What is the Cause for the Increase in Immigration and Asylum Fees?
October 12, 2020
At the end of July, U.S. Citizenship and Immigration Services (USCIS) announced that some of their fees for immigration, naturalization, and asylum benefits would be seeing an increase of 20 percent. The USCIS is funded by the fees it collects, which makes up about 97 percent of their budget. The USCIS is required to perform two yearly reviews, with the most recent one showing that they were underfunded by approximately $1 billion. Once this deficit was analyzed, the Department of Homeland Security (DHS) put forth a new rule to increase fees and make other revisions.
The USCIS website indicated that higher fees reflect costs for vetting petitioners, beneficiaries, and applicants. The money is also needed to defray the costs of detecting and preventing fraud and resolving benefit requests; added funds are also needed to support USCIS technology, operations, and payroll. The changes go into effect on October 2, so any forms and documentation postmarked on or after that date must include the newly adjusted fees.
What Changes Should I Be Aware Of?
In addition to the immigration fee increases, there is now a $50 fee for asylum applicants. The rule also decreases fee waivers that are offered to reduce adjudication costs, and takes away some fee exemptions that had been in place. Applicants who use the online filing platform will now receive a $10 fee reduction. There will also be a few more changes that apply to inter-country adoption processing and premium processing time limits. In any case, it is best to look online and carefully scrutinize the new fees. The Final Fee column shows the rates that will be in affect on and after October 2.
Are Forms Changing?
The USCIS has also posted new, revised forms to take place. These forms include:
- Form I-129, Petition for Nonimmigrant Worker
- Form I-600/I-600A, Supplement 3, Request for Action on Approved Form I-600/I-600A
- Form I-765, Employment Authorization Application
- Form I-912, Request for Fee Waiver
There is a 60-day grace period in which they will accept old and new versions of the forms. However, the payment must correspond with the new fee schedules.
Which Fees are Increasing?
The fee increases vary, with some of the largest ones for the N-400 application, the naturalization form needed to apply for citizenship for those with permanent resident status. This fee has increased by 83 percent. Photo and fingerprinting prices have decreased, but do not compensate for the fee hike. Fees are also non-refundable, even if the application is rejected.
Voices of protest are being heard, with immigration advocates claiming that the Trump administration has taken further steps to cut back on immigration. In 2016, 110,000 refugees were allowed to come into the United States, but for 2020, the number is only 18,000. Charging fees to asylum-seekers is another measure that can make things more difficult for this population. According to the Miami Herald, this country is only one of four in the world that charges such a fee.
Refugees, asylum seekers, and other immigrants face continuing struggles once they arrive in the U.S. Aside from finding somewhere to live, they have to learn new languages and cultures. Studying to pass the test required to become a U.S. citizen and paying for the forms are added on top of this.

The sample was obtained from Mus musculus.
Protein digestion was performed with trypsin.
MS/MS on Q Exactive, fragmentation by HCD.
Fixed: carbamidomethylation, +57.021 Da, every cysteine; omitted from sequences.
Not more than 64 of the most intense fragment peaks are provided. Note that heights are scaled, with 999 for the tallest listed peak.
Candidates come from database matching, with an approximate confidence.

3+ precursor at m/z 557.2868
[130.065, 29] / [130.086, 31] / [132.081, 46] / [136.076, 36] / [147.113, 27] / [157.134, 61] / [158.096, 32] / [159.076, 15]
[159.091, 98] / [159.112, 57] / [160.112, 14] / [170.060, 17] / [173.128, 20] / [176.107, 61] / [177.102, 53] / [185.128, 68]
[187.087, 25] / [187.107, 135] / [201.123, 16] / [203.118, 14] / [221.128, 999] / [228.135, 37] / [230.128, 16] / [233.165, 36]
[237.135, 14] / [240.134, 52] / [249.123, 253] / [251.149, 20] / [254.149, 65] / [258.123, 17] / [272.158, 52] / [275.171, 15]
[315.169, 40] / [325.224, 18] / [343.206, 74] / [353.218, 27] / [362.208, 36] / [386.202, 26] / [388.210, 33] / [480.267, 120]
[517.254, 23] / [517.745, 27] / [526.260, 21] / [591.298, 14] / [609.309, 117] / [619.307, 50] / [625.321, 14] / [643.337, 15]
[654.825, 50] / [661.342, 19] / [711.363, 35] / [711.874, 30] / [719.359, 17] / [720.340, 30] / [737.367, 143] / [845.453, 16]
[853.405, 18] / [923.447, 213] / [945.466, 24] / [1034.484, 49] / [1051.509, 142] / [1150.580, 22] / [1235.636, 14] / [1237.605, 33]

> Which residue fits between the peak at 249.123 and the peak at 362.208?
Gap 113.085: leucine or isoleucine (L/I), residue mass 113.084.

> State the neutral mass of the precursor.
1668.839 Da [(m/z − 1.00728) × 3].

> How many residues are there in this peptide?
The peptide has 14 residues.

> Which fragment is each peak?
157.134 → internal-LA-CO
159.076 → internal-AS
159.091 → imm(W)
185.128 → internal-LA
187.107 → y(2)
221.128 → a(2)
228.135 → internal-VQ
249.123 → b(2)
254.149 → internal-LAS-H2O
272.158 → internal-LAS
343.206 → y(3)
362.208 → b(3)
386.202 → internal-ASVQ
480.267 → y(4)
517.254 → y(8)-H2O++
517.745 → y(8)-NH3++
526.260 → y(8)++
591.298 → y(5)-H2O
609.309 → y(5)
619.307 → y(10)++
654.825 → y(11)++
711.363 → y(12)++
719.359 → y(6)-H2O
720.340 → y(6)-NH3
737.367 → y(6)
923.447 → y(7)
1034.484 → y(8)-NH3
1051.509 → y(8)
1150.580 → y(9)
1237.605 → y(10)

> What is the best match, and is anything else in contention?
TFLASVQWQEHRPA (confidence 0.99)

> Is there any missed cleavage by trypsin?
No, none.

Immigrants Share Their Stories
One immigrant from the Dominican Republic became a permanent resident back in 2014 and paid $985. In 2019, she became eligible to apply for citizenship status; the N-400 naturalization application fee was also $640, plus the standard $85 biometrics fee. She passed the test at the Immigration Services office in Philadelphia and was awarded her certificate of citizenship the same day. As described earlier, this is one of the applications that will see an 83 percent increase after October 2; the biometrics fee will drop to $30. This woman’s husband is still in the process of meeting his residency requirement. New fees total a significant amount of money for this family and others in the same situation, especially if they are only earning minimum wage.
An employee for the Lancaster County’s Church World for more than three decades helped relocate more than 8,000 asylum-seekers. This immigration services group aids people from former Soviet republics, Cuba, Haiti, and many other countries. The employee also helped organizations assist refugees from countries, such as Myanmar and Syria, and believes that these people benefit their communities. The elimination of fee waivers is an added hardship, explaining that they helped lower income immigrants apply for naturalization for free. Now, this group may not be able to access the legal system or gain the right to vote. Certain protected immigrants, including victims of human trafficking and domestic violence will still qualify for these waivers.
Philadelphia Immigration Lawyers at the MC Law Group, LLC Understand the Hardships Facing Immigrants, Refugees, and Asylum-Seekers
The Department of Homeland Security’s rule sets many changes into place for immigrants, refugees, and asylum-seekers hoping to apply for residency, citizenship, and other statuses. The paperwork can be complicated, and the new fees can present real hardships. If you or a family member needs trusted legal guidance with any of these matters, contact an experienced Philadelphia immigration lawyer at the MC Law Group, LLC today. For a free consultation, contact us online or call us at 215-496-0690. Located in Philadelphia, we serve clients throughout the tri-state area, including Pennsylvania, New Jersey, and nationwide.